Wisdom Begins in Wonder

 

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The end of the Kindergarten day. The students are safely back with their parents, the classroom is a mess and I’m probably covered in some form of art medium, tidying blocks, cleaning paint brushes, organizing toys and most importantly, reflecting – reflecting on the deep thinking, problem solving, exploration and discoveries that my students made in just one day. Sometimes this meaningful learning took place as a result of a simple question or observation made by a child that exploded into a day full of inquiry. One morning, a group of students were chasing each other’s shadows, which led to the entire class exploring the concept of light, an inquiry that captured their full attention for three days. Another day, two students noticed a sprout growing in the cracks of the pavement outside which turned into a nearly month-long exploration of life and natural life cycles. Another time, a large truck came by the school to pick up a garbage dumpster, and after witnessing this the entire class spent days researching heavy trucks and vehicles, relating them to simple machines. This eventually stemmed into a second inquiry about recycling and caring for our environment. In every case, the learning spanned into their writing, their demonstration of mathematical concepts, their dramatic play, their art creations and their building projects. What was my role in all of this? To question them, support them and observe them. This is what I love about Kindergarten. It is the perfect environment for inquiry-based learning.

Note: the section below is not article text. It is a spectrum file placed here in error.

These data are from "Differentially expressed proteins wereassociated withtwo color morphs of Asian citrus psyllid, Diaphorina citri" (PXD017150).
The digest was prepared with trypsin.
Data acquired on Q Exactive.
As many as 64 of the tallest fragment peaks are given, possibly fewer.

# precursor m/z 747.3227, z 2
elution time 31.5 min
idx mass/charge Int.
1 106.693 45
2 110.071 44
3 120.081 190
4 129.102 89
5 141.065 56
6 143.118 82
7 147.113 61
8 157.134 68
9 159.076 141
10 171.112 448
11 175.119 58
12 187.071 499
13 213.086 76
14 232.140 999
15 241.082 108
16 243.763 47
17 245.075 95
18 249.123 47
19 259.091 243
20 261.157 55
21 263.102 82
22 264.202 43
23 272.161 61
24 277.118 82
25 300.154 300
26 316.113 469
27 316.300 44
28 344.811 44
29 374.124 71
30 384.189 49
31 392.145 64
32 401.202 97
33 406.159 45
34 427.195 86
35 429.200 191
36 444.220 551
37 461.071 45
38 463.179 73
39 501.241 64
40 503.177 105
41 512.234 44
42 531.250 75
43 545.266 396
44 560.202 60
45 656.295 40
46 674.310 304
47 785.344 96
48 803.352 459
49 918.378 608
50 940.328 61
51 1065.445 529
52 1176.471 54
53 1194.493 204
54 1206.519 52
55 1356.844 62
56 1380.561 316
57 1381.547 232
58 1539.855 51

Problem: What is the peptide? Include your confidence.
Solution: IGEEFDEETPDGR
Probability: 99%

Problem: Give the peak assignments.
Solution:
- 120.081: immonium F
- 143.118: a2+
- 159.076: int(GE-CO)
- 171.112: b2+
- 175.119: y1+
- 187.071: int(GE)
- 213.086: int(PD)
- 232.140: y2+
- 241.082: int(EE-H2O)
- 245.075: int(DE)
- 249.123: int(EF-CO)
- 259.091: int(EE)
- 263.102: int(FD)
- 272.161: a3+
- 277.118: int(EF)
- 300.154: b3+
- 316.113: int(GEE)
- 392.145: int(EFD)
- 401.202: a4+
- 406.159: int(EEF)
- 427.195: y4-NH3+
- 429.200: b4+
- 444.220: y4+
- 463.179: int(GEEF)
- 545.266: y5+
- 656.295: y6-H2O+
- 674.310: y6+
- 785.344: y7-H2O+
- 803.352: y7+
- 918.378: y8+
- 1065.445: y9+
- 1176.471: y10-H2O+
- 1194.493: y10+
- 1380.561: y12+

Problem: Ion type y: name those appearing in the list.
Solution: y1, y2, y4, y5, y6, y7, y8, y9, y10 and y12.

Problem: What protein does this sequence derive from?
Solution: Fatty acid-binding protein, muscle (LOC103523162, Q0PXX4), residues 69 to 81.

Inquiry is probably one of those buzz words that you are hearing left and right – and rightfully so. To prepare students for life in the 21st century, we need to change the way we are teaching them to think. In other words, we need to teach them to think. It’s not just about teaching facts and information, but teaching our kids how to come across, process and communicate that information. The process of inquiry is not just about delivering the curriculum in a new way, but equipping our students to apply critical thinking, research and exploration skills to all areas of their life.

A colleague of mine implements Genius Hour in his grade five class. For one hour each week, his students are given time to research and explore any topic that is of interest to them. His students are working in a variety of areas – researching dogs, writing skits, creating a new sport, making presentations about the Eiffel Tower. Are they necessarily working on curriculum concepts? No. Are they learning? Yes! Are they engaged, intrinsically motivated and excited about their learning? Yes, and this is the key.

When our students are engaged in an authentic inquiry process, guiding their own learning, being autonomous in their decisions and problem solving on their own, they are engaged in much higher learning. We need our kids to take ownership of their learning. We need our kids to be excited to explore the world around them. We need them to wonder. When we accomplish this through immersing them in inquiry based learning, we are creating 21st century learners. It’s not always about what our students learn, but how they learn it.